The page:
34,000 Nigerians killed unlawfully since 1999

About 34,000 Nigerians have allegedly been killed unlawfully since 1999 when the nation returned to democratic rule. In a statement yesterday in Onitsha, Anambra State, the International Society for the Civil Liberties and the Rule of Law (Intersociety) regretted that the sanctity of human life and the dignity of human persons were the most abused and degraded in the country.

Intercity prayed that Nigeria does not witness what happened in Rwandan, where about a million people were killed within 100 days.

The group said: “The number of those killed outside the law in Nigeria since 1999 might have increased to 34,000. They include over 160 political assassinations; over 10,000 vigilance-related killings. Over 13,500 killings have resulted from the ethno-religious and inter-communal violence in Nigeria since 1999. These killings were mostly carried out by non-state actors.”

According to the statement by the group’s chairman, Comrade Emeka Umeagbalasi, and Head of Publicity, Mr Justus Ijeoma, killings by Nigerian security forces, particularly the Army and the Police, have resulted in over 10,000 deaths.

Intercity gave the examples of some of the areas of deaths as the Odi community in Bayelsa State, the Zaki-Biam in Benue State, the Gbaramatu in Delta State, and the Niger Delta regions.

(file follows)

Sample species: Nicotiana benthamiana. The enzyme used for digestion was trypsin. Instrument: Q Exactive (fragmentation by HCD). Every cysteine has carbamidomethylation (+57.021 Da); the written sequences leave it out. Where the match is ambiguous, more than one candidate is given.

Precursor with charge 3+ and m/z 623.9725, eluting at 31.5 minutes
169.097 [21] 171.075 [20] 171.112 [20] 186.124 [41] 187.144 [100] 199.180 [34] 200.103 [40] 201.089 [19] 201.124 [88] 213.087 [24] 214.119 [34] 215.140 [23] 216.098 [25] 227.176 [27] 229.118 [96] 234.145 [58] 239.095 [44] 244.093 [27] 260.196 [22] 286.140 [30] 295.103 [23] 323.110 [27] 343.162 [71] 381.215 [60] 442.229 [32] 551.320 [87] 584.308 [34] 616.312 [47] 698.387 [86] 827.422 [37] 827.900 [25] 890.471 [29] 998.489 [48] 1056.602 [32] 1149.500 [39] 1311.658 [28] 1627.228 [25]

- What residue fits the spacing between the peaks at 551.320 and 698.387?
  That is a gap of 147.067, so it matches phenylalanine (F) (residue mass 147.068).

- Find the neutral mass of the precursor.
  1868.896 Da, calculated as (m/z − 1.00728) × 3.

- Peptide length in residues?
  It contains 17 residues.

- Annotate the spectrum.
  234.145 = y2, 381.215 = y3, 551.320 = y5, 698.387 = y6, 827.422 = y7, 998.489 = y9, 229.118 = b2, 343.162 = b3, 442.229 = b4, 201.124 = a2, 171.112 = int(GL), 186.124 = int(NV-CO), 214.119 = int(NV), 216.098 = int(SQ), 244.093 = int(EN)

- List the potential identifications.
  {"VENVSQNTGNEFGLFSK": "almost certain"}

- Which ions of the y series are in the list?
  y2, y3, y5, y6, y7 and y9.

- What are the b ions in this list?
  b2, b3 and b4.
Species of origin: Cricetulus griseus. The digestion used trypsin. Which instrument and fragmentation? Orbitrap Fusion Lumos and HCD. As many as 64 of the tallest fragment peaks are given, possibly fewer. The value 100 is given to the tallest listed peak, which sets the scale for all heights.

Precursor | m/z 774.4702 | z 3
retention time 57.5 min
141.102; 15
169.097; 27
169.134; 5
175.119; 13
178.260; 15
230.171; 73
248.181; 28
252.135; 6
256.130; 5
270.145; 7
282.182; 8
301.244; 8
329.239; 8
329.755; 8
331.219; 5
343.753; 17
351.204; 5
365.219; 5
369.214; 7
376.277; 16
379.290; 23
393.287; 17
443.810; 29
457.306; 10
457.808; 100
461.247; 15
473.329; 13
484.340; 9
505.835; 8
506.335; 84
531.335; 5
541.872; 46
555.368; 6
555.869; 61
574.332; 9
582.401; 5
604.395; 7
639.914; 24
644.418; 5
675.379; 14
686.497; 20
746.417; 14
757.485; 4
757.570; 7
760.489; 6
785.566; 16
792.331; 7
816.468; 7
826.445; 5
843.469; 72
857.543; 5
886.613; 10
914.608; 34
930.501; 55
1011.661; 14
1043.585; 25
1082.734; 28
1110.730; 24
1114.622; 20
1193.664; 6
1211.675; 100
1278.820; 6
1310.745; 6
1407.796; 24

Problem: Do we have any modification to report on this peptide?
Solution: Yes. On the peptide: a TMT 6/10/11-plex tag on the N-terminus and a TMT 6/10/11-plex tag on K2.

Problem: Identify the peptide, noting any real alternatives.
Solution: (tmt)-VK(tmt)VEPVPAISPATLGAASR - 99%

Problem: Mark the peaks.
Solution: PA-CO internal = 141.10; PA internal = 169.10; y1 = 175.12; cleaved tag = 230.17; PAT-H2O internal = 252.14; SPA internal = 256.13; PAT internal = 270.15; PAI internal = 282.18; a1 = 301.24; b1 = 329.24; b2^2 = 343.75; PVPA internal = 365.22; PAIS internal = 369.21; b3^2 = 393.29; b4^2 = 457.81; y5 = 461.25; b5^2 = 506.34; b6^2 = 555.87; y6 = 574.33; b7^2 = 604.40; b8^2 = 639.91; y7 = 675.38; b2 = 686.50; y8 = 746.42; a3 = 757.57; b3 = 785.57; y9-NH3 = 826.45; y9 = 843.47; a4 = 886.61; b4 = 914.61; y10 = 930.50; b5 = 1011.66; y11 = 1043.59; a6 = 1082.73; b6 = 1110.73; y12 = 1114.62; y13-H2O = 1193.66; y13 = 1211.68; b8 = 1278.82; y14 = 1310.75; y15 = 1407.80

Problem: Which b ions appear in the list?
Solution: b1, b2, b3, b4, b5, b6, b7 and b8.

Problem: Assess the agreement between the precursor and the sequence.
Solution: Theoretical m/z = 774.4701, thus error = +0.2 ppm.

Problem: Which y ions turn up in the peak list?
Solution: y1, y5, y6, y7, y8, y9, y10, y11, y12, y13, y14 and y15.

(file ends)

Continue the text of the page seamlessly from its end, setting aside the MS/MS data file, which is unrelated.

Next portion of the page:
It noted that these were among places where the nation’s security forces killed outside the law.

It said: “Out of over 1,000 unlawful deaths recorded during the Boko Haram uprising in 2009, Nigerian security forces accounted for at least 30 per cent. In the Jos crises of 2008, 2009 and 2010, the security officers were found wanting.”

Quoting the 2009 Report of the United States on the State of Human Rights in Nigeria, Intersociety said: “Nigeria’s human rights problem during the year 2009 included the abridgement of citizens’ rights to change their government, politically motivated and extra-judicial killings by security forces, including summary executions, vigilante killings, abduction by militant groups, torture, rape and other cruel, inhuman degrading treatment of prisoners, detainees and criminal suspects.”

It maintained that the major reason the unlawful killings have continued was because of “profound levels of poverty, the failure to investigate and prosecute those responsible for the violence (unlawful killings) and discriminatory government policies.”

It noted that “beyond these are the primordial database and locomotive investigation mechanism available in the investigation warehouse of the Nigerian security forces particularly the Nigerian Police Force.”

The group stressed that this “explains why over 160 highly political murders were not conclusively and satisfactorily investigated. The monopoly enjoyed by the Nigerian Police over criminal investigation is like a similar monopoly being enjoyed by the Power Holding Company of Nigeria over power supply.”